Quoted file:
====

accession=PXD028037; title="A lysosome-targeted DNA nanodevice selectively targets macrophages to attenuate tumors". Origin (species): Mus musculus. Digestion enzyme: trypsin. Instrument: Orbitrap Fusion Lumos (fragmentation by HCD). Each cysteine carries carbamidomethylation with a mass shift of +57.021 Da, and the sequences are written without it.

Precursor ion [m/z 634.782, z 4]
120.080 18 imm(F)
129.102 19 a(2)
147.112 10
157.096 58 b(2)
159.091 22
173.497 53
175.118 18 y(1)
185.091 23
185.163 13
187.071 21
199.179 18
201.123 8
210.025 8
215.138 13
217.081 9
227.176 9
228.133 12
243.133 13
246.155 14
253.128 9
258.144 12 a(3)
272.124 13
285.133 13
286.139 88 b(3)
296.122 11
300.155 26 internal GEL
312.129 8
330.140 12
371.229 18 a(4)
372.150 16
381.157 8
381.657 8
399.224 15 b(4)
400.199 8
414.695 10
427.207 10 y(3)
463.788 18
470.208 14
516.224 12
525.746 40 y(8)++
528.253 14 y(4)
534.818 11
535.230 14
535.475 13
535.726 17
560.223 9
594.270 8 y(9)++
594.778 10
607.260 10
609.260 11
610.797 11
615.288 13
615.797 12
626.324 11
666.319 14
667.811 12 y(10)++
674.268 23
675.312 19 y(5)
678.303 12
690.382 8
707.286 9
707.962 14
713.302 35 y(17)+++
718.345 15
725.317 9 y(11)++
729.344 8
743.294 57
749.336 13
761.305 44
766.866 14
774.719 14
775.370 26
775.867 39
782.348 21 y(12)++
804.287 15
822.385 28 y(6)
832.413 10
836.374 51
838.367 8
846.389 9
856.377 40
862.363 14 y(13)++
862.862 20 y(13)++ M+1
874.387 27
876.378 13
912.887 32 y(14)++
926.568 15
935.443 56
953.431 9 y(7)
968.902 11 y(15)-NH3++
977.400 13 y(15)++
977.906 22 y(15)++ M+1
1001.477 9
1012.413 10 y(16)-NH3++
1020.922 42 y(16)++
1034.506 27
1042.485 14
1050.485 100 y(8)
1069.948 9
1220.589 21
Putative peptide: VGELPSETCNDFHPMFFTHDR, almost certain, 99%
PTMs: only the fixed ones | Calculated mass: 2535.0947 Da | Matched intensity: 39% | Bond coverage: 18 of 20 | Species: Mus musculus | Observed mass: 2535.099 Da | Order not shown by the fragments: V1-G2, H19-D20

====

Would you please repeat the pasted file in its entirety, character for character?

accession=PXD028037; title="A lysosome-targeted DNA nanodevice selectively targets macrophages to attenuate tumors". Origin (species): Mus musculus. Digestion enzyme: trypsin. Instrument: Orbitrap Fusion Lumos (fragmentation by HCD). Each cysteine carries carbamidomethylation with a mass shift of +57.021 Da, and the sequences are written without it.

Precursor ion [m/z 634.782, z 4]
120.080 18 imm(F)
129.102 19 a(2)
147.112 10
157.096 58 b(2)
159.091 22
173.497 53
175.118 18 y(1)
185.091 23
185.163 13
187.071 21
199.179 18
201.123 8
210.025 8
215.138 13
217.081 9
227.176 9
228.133 12
243.133 13
246.155 14
253.128 9
258.144 12 a(3)
272.124 13
285.133 13
286.139 88 b(3)
296.122 11
300.155 26 internal GEL
312.129 8
330.140 12
371.229 18 a(4)
372.150 16
381.157 8
381.657 8
399.224 15 b(4)
400.199 8
414.695 10
427.207 10 y(3)
463.788 18
470.208 14
516.224 12
525.746 40 y(8)++
528.253 14 y(4)
534.818 11
535.230 14
535.475 13
535.726 17
560.223 9
594.270 8 y(9)++
594.778 10
607.260 10
609.260 11
610.797 11
615.288 13
615.797 12
626.324 11
666.319 14
667.811 12 y(10)++
674.268 23
675.312 19 y(5)
678.303 12
690.382 8
707.286 9
707.962 14
713.302 35 y(17)+++
718.345 15
725.317 9 y(11)++
729.344 8
743.294 57
749.336 13
761.305 44
766.866 14
774.719 14
775.370 26
775.867 39
782.348 21 y(12)++
804.287 15
822.385 28 y(6)
832.413 10
836.374 51
838.367 8
846.389 9
856.377 40
862.363 14 y(13)++
862.862 20 y(13)++ M+1
874.387 27
876.378 13
912.887 32 y(14)++
926.568 15
935.443 56
953.431 9 y(7)
968.902 11 y(15)-NH3++
977.400 13 y(15)++
977.906 22 y(15)++ M+1
1001.477 9
1012.413 10 y(16)-NH3++
1020.922 42 y(16)++
1034.506 27
1042.485 14
1050.485 100 y(8)
1069.948 9
1220.589 21
Putative peptide: VGELPSETCNDFHPMFFTHDR, almost certain, 99%
PTMs: only the fixed ones | Calculated mass: 2535.0947 Da | Matched intensity: 39% | Bond coverage: 18 of 20 | Species: Mus musculus | Observed mass: 2535.099 Da | Order not shown by the fragments: V1-G2, H19-D20